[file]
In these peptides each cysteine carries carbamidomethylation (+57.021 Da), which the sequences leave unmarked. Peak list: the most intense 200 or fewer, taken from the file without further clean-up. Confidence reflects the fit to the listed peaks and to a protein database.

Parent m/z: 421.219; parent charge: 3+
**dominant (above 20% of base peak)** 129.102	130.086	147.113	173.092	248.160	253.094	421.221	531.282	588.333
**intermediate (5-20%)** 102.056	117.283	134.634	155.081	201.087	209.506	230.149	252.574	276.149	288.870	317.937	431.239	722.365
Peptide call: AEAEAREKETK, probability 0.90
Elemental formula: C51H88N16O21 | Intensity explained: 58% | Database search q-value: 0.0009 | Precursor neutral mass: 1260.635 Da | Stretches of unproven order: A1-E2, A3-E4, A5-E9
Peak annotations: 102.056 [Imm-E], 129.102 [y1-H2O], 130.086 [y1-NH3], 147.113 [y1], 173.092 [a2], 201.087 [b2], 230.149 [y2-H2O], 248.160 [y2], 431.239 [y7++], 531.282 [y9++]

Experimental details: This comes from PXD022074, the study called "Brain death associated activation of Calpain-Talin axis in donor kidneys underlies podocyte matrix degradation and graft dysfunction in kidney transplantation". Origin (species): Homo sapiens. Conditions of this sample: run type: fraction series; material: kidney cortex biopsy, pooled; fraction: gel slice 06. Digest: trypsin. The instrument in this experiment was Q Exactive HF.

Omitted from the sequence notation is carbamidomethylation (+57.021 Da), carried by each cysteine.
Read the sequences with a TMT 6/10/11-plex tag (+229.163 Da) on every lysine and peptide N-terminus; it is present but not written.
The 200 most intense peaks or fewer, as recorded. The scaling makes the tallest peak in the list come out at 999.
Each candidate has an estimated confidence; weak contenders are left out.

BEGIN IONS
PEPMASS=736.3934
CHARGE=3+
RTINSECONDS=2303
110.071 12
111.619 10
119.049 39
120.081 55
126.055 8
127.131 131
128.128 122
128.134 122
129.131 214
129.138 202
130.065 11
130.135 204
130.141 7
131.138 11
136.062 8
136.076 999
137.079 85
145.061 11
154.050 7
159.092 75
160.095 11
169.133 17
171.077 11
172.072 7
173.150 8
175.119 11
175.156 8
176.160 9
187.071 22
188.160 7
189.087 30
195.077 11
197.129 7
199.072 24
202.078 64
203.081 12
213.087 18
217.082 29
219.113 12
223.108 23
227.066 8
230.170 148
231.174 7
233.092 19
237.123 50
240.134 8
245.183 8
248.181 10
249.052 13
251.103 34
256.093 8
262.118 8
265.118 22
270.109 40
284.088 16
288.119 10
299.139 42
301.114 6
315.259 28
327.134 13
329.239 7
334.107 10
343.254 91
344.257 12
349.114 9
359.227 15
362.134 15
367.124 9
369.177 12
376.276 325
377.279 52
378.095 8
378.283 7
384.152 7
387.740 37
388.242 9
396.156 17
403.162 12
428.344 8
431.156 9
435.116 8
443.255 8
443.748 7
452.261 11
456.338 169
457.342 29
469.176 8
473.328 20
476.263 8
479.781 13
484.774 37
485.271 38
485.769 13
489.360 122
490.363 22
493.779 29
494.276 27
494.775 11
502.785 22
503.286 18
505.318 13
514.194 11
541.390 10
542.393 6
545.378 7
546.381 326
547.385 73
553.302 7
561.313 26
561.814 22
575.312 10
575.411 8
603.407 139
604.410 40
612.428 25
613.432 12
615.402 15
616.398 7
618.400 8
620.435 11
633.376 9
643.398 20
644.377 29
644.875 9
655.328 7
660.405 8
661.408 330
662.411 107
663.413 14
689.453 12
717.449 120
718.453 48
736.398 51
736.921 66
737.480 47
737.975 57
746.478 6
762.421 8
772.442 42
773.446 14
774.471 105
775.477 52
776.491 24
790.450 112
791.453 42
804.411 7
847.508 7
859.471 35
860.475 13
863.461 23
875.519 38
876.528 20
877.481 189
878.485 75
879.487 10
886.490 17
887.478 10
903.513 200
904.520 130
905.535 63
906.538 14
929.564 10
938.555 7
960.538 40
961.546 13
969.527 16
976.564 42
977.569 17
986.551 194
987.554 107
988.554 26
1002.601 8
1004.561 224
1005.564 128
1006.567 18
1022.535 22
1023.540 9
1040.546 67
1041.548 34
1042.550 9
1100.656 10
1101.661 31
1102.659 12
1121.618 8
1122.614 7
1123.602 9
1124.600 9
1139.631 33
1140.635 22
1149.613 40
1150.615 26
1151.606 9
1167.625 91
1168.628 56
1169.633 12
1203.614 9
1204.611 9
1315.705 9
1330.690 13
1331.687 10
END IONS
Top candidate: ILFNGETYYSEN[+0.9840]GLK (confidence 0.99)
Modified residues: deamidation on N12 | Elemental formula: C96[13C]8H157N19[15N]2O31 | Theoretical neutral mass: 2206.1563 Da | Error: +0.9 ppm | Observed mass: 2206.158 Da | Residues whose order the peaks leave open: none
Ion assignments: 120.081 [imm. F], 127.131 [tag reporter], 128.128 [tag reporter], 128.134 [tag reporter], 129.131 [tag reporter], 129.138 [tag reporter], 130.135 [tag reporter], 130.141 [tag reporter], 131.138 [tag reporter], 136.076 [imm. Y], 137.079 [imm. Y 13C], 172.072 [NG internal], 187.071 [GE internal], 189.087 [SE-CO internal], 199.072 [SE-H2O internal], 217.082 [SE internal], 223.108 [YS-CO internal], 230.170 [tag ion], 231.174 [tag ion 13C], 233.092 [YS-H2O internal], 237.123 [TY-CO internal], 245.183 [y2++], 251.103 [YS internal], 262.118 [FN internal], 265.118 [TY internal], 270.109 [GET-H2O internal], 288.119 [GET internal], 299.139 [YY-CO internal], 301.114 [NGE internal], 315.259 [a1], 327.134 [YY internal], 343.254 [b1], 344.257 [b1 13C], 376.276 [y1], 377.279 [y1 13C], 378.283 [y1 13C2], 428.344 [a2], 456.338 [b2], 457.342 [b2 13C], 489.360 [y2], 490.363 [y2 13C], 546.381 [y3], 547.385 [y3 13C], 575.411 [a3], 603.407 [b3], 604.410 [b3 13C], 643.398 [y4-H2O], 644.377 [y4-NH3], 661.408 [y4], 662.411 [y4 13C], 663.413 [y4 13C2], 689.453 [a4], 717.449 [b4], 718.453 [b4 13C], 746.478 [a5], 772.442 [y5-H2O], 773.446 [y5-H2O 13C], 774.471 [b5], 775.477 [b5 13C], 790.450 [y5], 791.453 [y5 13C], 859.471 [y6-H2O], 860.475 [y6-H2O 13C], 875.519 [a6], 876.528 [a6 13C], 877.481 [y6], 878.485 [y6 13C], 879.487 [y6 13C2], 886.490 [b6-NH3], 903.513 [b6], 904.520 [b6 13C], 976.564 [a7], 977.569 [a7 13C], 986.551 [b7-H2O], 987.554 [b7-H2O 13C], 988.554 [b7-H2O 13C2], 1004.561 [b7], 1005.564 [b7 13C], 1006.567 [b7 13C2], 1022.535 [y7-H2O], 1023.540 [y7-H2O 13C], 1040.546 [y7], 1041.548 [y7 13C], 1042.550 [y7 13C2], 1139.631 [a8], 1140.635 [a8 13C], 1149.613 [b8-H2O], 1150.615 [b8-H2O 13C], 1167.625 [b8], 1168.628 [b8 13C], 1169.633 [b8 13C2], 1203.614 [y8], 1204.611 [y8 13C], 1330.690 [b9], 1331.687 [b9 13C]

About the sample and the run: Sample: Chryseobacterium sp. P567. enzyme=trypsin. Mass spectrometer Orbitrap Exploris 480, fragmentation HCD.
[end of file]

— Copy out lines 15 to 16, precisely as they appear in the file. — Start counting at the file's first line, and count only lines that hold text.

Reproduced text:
CHARGE=3+
RTINSECONDS=2303